The latest incarnation of Superman, “Man of Steel,” draws a lot from successes of other recent superhero movies.
It’s too bad that Superman gets lost in translation.
A disappointing restart to a franchise that was at its best in the first two Christopher Reeve films in the late 1970s and early 1980s, “Man of Steel” ultimately fails because it forgets its origins. It’s a film full of angst and devoid of humor.
It also proves to be nothing more than a 21/2 hour backstory, tracing the journey of Kal-El (Henry Cavill) from Krypton to Earth, where he is raised as Clark Kent by an unassuming midwest couple (Kevin Costner and Diane Ladd).
Kal-El struggles with his identity and extraordinary powers that are not of this earth, trying to find his purpose.
As the young man journeys to discover himself, he is threatened by a castoff from his home planet, General Zod (Michael Shannon), who is intent on annihilating Earth.
“Man of Steel” feels more like a chapter of “The Dark Knight” franchise than a Superman film – director Zack Synder and screenwriters David S. Goyer and Christopher Nolan went for a much darker tone.
I found it to be rather off-putting, completely sucking the fun out of Superman. This is a superhero franchise that works best when it is lighter, with great interplay between Kent/Kal-El and Lois Lane (played here by Amy Adams). Part of the charm of the first two Reeves Superman films was that interplay, but this film opts for more CGI battles and brooding and less fun.
I will say the cast is fine, considering the limitations of the script. Cavill settles in well in the title role, while Costner and Ladd have perhaps the film’s best moments.
Only Shannon disappoints, but mainly because I’ve come to expect more from him as an actor.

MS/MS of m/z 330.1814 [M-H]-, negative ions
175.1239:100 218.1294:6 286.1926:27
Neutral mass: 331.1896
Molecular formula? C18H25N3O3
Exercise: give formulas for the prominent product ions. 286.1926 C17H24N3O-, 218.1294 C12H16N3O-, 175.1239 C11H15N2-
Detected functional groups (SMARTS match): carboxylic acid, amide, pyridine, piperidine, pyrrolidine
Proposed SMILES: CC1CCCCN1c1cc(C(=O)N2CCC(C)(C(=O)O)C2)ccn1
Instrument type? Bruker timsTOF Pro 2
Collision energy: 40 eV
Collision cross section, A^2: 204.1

As disappointing as “Man of Steel” is, I don’t think the franchise is completely dead.
The final scene promises a bit of the Superman most people remember. It’s a good start for film No. 2. Hopefully “Man of Steel” can return more to its roots in that second film.
The franchise definitely deserves better.
Also in theaters
The week’s other big release proves to be a little more successful – the raunchy and very funny “This Is the End” (B).
Part parody of disaster movies, part satire of Hollywood elitism – the directorial debut of Seth Rogan (he co-directed and co-wrote with “Superbad” partner Evan Goldberg) is everything that “The Hangover Part III” failed to be.
The premise is simple: Rogan and Jay Baruchel head over to a star-studded party at James Franco’s house, only to get trapped in the house with Franco, Danny McBride, Jonah Hill and Craig Robinson when the apocalypse takes place.
Having the cast essentially play themselves, with minor comic tweaks, is a bit of a gimmick, but it works.
No one here is afraid to be the butt of the joke, and it leads to some rather hilarious set pieces.
There are plenty of other celebrities who get in on the hijinks, including Michael Cera – playing a coked out version of himself – and Emma Watson, showing a bit of a comedic touch. Other cameos litter the film, including several surprises best left unspoiled.
I will concede that “This Is the End” does sag a little in the middle when it starts to spin its wheels a bit.
But just when you think the movie is at its creative end, then comes a wrap-up that is sure to leave a smile on your face.
Sure, “This Is the End” is juvenile and inconsequential, but it is also a lot of fun.
“This Is the End” is rated R for crude and sexual content throughout, brief graphic nudity, pervasive language, drug use and some violence and is now playing at the Regal Bowling Green Stadium 12 and Highland Cinemas in Glasgow.